A Canadian surgeon performed in late September “what had never been done”: transplanting a lung carried minutes before thanks to a drone between two downtown Toronto hospitals.
“We have proved — and this is a very important point — that it is possible to do it without danger,” said Dr. Shaf Keshavjee, who collaborated with a technical team for two years to carry out this flight.
In the middle of the night, the drone traveled 1.2 kilometers in just under ten minutes in the sky of the Canadian metropolis, taking off from the Toronto Western Hospital and landing on the roof of the General hospital.
The lungs were then successfully transplanted to a sixty-year-old patient with pulmonary fibrosis.
The drone transport was done via a refrigerated container “that maintains the thermal parameters of the organ” so that the latter is “viable for transplantation”.
“I think drone technologies have immense potential to make it a standard in terms of health care,” says Mikaël Cardinal, vice president at Unither Bioelectronics, the biotechnology company that carried out the flight. The latter, a subsidiary of the American company United Therapeutics, is based in Quebec.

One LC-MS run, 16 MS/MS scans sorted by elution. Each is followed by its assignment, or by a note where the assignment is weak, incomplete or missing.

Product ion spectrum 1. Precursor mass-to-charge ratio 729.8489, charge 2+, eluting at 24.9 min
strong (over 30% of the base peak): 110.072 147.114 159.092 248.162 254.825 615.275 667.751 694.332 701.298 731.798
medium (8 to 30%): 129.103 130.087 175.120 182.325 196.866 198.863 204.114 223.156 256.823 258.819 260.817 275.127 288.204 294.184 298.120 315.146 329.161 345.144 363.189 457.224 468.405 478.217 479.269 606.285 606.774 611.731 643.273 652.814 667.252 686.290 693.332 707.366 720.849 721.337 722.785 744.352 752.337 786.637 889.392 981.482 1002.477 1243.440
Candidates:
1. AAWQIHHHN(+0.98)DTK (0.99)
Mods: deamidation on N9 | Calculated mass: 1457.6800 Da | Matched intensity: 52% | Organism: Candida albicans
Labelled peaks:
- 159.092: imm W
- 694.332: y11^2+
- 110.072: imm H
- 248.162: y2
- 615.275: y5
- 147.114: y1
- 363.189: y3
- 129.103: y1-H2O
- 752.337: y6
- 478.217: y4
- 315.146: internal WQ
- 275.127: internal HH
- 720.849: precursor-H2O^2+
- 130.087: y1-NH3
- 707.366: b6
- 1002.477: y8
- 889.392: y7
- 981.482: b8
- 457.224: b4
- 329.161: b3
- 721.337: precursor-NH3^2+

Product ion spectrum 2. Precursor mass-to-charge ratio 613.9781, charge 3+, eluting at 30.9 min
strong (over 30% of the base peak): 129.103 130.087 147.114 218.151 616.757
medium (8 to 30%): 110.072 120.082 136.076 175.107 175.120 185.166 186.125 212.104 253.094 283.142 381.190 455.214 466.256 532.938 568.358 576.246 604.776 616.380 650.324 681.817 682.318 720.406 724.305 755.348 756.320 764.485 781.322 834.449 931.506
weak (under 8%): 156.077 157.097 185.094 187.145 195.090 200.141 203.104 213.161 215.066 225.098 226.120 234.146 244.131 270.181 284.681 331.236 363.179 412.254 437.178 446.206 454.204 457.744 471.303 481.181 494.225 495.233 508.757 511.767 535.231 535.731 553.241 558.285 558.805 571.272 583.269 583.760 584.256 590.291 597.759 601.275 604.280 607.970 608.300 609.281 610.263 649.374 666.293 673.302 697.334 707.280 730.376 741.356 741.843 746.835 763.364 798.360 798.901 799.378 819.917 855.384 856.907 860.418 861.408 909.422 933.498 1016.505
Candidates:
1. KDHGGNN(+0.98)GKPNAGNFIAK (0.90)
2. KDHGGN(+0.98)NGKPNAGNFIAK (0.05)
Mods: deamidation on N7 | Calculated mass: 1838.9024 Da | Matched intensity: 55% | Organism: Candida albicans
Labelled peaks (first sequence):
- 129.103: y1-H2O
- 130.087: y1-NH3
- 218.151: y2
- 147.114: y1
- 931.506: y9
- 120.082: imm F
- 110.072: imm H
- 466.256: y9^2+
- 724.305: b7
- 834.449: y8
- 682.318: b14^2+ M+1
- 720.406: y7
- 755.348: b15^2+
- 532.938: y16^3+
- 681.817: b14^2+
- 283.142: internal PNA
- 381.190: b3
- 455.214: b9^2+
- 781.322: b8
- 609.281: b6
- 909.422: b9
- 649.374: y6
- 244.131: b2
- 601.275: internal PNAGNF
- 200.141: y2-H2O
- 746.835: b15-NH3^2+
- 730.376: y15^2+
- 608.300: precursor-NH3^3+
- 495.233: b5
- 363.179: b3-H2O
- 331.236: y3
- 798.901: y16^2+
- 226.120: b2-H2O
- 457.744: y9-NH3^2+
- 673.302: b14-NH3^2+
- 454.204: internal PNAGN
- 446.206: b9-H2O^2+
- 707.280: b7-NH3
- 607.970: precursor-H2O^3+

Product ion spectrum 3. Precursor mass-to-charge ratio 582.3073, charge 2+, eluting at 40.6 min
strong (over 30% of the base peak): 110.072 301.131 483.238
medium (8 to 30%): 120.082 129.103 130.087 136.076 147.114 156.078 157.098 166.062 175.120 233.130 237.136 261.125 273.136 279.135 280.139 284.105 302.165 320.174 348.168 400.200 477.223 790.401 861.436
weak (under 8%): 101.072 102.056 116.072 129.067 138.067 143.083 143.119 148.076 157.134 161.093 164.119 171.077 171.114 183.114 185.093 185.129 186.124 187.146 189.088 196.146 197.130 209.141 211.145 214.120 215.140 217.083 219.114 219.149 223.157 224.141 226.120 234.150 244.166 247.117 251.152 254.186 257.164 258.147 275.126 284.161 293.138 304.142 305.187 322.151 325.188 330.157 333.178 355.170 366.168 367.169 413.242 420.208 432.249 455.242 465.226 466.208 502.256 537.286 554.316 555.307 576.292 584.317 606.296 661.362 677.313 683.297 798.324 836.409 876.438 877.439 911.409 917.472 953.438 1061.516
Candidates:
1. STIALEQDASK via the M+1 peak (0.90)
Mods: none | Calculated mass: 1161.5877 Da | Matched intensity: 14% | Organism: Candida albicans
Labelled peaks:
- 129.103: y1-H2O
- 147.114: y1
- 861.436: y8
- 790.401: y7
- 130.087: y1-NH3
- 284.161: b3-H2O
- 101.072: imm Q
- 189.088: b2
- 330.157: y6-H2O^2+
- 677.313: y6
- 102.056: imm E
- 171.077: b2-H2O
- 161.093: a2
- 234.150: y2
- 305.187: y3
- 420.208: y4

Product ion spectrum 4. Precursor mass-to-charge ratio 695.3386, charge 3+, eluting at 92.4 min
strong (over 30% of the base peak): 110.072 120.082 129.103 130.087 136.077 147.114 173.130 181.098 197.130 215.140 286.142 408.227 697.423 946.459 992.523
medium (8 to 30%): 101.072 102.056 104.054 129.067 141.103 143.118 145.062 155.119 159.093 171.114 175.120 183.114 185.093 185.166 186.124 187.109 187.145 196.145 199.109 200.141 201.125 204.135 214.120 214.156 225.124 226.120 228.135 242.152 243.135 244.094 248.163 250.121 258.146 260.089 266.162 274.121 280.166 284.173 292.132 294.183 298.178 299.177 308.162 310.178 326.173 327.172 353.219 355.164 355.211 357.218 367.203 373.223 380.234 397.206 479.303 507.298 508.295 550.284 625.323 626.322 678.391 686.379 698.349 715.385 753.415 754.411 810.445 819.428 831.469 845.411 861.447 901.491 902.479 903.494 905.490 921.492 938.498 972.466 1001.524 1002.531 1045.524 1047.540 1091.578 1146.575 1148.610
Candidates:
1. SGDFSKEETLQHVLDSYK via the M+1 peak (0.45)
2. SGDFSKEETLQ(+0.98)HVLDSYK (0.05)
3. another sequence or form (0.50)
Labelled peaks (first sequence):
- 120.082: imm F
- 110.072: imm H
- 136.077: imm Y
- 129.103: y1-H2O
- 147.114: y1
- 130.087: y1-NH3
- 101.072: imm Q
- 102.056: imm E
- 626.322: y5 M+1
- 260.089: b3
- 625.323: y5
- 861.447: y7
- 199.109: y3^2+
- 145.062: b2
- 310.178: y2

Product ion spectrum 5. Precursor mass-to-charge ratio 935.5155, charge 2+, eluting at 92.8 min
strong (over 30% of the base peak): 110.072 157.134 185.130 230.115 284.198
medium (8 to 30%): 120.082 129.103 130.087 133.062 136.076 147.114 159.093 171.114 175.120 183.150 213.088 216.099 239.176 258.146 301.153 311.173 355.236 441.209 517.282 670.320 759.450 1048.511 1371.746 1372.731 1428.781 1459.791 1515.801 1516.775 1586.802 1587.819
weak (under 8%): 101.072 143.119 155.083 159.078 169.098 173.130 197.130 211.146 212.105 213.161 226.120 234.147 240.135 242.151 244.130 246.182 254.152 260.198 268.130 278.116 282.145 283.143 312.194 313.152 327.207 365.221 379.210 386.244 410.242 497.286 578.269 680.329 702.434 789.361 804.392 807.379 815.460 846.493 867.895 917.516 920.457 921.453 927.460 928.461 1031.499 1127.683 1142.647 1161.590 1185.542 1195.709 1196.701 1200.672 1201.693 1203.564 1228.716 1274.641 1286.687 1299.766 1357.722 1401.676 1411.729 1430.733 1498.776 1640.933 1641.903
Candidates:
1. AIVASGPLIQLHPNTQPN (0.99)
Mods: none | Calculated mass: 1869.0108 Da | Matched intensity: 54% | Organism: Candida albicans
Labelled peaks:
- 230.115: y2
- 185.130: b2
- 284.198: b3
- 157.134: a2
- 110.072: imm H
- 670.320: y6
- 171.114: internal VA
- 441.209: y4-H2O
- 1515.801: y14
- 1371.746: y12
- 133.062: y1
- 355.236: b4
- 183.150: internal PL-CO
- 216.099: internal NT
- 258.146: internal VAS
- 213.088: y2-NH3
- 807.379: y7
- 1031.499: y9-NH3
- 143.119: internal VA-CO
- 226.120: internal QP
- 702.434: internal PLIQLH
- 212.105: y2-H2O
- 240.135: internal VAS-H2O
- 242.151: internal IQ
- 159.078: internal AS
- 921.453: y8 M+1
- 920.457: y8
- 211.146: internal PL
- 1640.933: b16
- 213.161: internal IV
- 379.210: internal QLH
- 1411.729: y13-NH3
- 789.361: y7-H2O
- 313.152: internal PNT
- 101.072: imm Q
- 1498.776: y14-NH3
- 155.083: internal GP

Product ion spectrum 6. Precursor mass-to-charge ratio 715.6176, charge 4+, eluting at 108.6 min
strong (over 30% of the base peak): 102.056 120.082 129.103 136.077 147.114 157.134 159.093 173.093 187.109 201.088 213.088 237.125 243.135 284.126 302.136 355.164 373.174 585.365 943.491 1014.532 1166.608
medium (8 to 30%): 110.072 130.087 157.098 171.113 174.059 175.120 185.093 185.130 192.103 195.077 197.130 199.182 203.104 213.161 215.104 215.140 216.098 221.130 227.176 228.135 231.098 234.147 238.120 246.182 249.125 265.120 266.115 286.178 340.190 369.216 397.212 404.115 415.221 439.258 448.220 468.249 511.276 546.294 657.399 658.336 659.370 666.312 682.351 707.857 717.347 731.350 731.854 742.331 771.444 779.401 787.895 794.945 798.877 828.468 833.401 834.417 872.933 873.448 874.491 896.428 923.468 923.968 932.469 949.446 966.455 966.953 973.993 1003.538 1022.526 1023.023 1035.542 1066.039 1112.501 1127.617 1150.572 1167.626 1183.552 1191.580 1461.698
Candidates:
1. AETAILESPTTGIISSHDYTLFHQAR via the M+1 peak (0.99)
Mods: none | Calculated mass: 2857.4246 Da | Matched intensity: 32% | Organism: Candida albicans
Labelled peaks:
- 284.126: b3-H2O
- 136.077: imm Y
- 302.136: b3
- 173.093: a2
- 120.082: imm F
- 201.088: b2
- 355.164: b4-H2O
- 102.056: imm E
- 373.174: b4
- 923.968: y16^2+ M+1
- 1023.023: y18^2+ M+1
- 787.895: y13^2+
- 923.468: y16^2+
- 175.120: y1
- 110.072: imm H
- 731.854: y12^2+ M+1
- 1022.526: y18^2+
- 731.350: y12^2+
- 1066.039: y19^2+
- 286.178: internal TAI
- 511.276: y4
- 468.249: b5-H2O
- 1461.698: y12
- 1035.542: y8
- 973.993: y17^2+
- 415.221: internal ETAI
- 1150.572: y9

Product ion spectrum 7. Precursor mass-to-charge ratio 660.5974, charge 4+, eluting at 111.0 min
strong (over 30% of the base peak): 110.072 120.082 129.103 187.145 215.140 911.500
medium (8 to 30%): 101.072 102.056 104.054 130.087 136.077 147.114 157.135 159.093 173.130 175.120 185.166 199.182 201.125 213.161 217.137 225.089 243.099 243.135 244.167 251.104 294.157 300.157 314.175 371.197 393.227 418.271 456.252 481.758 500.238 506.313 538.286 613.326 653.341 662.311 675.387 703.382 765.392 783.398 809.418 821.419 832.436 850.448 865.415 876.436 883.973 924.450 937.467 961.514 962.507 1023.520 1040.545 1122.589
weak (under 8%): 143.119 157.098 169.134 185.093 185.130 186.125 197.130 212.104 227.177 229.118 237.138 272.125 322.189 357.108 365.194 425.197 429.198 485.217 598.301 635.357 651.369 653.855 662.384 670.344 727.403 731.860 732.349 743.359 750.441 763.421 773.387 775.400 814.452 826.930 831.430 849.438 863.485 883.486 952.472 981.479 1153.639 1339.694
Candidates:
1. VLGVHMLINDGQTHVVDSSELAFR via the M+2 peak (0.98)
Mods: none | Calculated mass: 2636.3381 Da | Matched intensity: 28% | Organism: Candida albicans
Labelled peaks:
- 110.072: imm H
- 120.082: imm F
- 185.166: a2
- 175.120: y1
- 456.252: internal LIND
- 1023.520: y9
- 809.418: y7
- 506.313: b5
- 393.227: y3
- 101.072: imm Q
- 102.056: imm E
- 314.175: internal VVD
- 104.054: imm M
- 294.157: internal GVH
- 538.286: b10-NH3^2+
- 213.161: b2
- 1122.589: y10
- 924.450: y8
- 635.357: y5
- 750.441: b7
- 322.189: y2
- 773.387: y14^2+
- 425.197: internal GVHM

The device traversed the “urban and complex” environment of downtown Toronto in an automated manner, with human supervision.
“The challenge now is to adapt this technology to make it accessible to patients all over the world,” adds Dr. Keshavjee, who specializes in lung transplantation, who recalls that the lung is “the most fragile of all organs” to be preserved and transported.
Time is the most critical constraint for organ transport. Experience shows that drone delivery technology, already operational for packages purchased online in some countries, could really be used to improve the current system of organ transport and reduce its cost.
In April 2019, a drone made a similar flight by transporting a kidney to a hospital in Maryland, USA.